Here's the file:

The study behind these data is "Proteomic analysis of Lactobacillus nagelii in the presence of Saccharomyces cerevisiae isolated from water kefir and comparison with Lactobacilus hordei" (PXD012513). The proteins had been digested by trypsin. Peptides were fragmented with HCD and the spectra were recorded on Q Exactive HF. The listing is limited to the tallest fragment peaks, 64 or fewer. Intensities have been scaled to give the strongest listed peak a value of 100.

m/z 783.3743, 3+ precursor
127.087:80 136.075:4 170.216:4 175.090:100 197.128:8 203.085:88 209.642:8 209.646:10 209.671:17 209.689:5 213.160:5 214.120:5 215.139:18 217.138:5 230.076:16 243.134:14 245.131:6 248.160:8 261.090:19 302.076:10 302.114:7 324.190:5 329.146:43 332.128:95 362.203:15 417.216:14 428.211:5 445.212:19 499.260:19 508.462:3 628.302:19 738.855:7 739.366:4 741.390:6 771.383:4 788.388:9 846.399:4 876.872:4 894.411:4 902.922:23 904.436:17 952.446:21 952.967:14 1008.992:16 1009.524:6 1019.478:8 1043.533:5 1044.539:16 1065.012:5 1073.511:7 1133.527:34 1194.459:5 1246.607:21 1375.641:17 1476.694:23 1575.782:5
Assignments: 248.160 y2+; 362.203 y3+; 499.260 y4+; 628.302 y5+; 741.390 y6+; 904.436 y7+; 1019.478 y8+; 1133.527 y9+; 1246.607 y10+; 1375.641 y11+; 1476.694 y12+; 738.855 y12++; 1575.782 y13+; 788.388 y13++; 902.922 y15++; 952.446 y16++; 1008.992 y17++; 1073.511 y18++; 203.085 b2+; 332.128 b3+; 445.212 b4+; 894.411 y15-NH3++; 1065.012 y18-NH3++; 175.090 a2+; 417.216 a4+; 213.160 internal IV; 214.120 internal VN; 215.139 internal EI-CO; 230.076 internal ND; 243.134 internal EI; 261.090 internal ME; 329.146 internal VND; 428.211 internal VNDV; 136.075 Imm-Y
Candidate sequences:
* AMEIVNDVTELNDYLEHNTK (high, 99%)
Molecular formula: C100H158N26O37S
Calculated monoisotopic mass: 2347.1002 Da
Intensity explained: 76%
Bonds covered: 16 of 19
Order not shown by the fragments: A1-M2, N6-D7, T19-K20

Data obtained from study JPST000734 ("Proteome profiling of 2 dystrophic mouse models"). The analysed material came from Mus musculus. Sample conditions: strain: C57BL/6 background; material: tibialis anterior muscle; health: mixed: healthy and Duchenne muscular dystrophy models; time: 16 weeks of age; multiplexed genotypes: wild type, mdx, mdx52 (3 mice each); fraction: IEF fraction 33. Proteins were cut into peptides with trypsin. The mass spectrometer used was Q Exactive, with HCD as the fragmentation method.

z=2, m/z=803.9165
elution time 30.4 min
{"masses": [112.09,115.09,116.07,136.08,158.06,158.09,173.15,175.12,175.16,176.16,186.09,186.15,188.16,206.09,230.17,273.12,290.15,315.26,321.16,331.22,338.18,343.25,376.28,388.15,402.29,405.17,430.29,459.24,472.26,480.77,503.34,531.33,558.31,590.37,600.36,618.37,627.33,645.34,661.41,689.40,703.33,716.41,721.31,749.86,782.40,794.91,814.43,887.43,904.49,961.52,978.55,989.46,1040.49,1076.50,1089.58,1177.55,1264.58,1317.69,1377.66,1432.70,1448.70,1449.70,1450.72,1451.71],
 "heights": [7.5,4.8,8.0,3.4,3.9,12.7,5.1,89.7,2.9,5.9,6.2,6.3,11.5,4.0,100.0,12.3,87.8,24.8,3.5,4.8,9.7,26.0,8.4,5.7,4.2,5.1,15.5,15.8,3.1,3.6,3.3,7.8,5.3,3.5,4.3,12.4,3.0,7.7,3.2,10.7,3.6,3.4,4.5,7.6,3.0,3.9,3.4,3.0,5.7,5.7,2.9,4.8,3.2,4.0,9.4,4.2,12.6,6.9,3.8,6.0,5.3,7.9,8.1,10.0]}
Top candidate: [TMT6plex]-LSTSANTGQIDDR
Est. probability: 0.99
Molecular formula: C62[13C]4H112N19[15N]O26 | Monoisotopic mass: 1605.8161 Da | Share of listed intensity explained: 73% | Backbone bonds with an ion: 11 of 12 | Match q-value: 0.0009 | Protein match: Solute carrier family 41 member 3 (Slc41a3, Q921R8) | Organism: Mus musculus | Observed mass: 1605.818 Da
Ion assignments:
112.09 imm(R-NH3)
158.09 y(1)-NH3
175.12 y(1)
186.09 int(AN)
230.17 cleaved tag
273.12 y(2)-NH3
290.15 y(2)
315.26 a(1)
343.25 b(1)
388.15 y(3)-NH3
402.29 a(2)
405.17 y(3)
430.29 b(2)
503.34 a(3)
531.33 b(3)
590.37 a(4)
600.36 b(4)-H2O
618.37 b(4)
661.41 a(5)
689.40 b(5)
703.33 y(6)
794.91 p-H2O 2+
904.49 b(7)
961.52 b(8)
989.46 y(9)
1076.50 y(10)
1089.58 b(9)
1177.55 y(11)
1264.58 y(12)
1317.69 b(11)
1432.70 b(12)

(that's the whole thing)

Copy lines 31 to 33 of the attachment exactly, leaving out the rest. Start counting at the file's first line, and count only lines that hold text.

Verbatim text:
402.29 a(2)
405.17 y(3)
430.29 b(2)